The substance of American exceptionalism lies in the sum total effect of our actions. Our ability to stick to our principles. In light of President Trump’s campaign slogans, to “Make America Great Again”, which was a stumbling block for liberals, a liberal friend of mine questioned if America was ever great.  To me, the statement, “Make America Great Again,” is fundamentally flawed.  We never stopped being great.  But in her defense, she is speaking as a woman of color, a child of immigrants, and a person of religious tradition and ethnic extraction that have been much slandered in recent years.  She is seeing the worst of what we are.  But I answered—and I answer now—that our greatness, our exceptionalism, has always lain within our desire—as a nation—to do better.  To strive harder and to be better than our forebears.  From the start of our nation, our forefathers and foremothers sought to have a better and more equitable government than the monarchies and tyrannies of Europe. They came here to seek religious freedom and economic opportunities that they did not have in Europe, in the Old World, which was dominated by hereditary aristocracies that had made themselves fat on the blood of the peasants whom they were supposedly entrusted to govern.  Now did our ancestors in this land immediately solve all problems and establish universal freedom and equality for all citizens and inhabitants of this land?  No, they did not.  For as humans, they were fallible, and they succumbed to many of the same faults as their ancestors did.  For many brought millions of slaves against their will from Africa to labor here under pain of death, the former telling themselves that it was the natural order of things, and soothing their seething souls from the burgeoning conscience that sought to peek through their hardened hearts, by reciting and mangling scripture that justified their usage and furtherance of their “peculiar institution”—that of slavery.  But in time, better natures prevailed and our founders and their descendants thought better of their actions and sought to abolish slavery.  And many people died, trying to defend their way of life, thinking that they were letting go of their freedom; many people died trying to establish freedom for all men and women and to ensure that the promise of liberty is extended to all people. And in another generation, many women and their male allies fought for universal suffrage, ensuring that women had the right to vote as well as men.  And in another generation, we as a nation pulled together to save the world from the tyranny of fascism in its numerous forms—and from Hitler, Tojo, and Mussolini.  And in another generation, our people fought for civil rights, to close the deal that had been struck with the former slaves, inaugurated by the Emancipation Proclamation, and to reassert the rights of life, liberty, and the pursuit of happiness for all people, regardless of race, color, or creed.  Since that time, we have suffered from other expressions of tyranny, such as unbridled warfare that has served big moneyed special interests, putting oil and corporate profits before American lives; unrestricted government access to our personal information and our private lives; or forms of extremism from both ends of the spectrum, and so forth and so on.  Through each and every era, we have fought to make ourselves better.  Sometimes we have succeeded. Other times, we have strayed further from the path, thinking ourselves more free or more equitable.  But in every age, it has been these principles that have driven us to become better than we were before, and in my opinion, this is the source of American exceptionalism.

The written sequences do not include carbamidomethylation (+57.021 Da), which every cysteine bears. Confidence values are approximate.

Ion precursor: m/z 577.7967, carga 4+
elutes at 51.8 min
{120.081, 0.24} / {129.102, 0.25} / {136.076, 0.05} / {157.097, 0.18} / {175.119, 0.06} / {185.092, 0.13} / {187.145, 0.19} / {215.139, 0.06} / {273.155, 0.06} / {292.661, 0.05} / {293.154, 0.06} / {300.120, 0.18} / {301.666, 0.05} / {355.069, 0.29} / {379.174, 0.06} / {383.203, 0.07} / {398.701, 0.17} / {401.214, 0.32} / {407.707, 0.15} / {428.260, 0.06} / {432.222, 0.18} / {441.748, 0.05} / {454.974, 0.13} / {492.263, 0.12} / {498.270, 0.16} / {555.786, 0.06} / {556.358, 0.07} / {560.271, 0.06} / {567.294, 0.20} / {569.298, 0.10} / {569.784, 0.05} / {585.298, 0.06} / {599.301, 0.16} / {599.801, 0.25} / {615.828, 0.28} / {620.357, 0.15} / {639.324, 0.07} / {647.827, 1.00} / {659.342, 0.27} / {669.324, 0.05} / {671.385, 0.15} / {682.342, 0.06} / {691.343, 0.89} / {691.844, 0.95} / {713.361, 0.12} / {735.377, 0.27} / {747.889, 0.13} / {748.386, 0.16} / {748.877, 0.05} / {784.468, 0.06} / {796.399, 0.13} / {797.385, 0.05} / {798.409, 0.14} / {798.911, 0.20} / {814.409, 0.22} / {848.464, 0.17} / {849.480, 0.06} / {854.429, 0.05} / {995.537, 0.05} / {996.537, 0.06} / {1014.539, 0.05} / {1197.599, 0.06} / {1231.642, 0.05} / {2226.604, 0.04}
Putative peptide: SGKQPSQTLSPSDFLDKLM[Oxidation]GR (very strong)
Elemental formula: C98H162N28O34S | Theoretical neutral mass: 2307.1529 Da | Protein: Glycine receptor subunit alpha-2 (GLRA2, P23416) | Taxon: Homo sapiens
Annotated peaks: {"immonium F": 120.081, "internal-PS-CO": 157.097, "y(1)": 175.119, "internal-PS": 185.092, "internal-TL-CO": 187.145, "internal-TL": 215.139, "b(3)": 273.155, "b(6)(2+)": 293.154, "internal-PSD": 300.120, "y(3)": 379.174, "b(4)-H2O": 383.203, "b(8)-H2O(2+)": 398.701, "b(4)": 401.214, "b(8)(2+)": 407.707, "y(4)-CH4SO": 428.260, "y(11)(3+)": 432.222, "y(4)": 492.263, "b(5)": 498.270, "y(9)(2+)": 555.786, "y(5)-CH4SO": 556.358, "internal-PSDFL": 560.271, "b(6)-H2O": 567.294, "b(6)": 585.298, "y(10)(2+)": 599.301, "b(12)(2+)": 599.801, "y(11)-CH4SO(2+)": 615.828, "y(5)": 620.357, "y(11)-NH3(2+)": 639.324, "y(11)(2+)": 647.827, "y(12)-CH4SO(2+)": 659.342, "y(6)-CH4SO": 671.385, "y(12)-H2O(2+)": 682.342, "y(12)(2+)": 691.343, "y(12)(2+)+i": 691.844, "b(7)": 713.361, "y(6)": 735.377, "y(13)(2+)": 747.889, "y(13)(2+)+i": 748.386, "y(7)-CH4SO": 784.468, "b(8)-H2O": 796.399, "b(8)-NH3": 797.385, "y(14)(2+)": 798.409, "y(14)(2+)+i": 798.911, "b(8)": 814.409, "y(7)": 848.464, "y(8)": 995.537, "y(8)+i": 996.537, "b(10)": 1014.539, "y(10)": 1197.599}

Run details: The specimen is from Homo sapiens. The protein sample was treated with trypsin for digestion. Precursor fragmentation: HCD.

One of the marks of American liberalism has been to right the wrongs of former times, to seek justice for the downtrodden, and to repent for our iniquities as a nation.  A certain amount of shame has always accompanied the realization that we have done wrong.   Conversely, one of the marks of American conservatism has been a resistance to feeling shame about ourselves as a nation, but in some ways that pride has stood in the way of realizing one of the most important principles of the Judeo-Christian faith systems: repentance.  Long ago, during the Revolutionary War, patriotism meant willingness to die for one’s country, defending one’s freedom.    Modern patriotism has veered off course, attempting rather to defend one’s pride.  Modern patriotism has become synonymous with pride, rather than sacrifice.  And overweening pride can easily become a sin.  I do not seek to take away the source of anyone’s pride.  People want to feel good about themselves.  That’s their right.  We all need pride, as does any child being trained to walk or speak.  We all need a gold star on our homework. But how long do we have to be given gold stars in order to keep us moving forward?  After a while, we need to put away childish things and walk on our own. And a part of this is recognizing our mistake, taking responsibility for our iniquities, for repentance.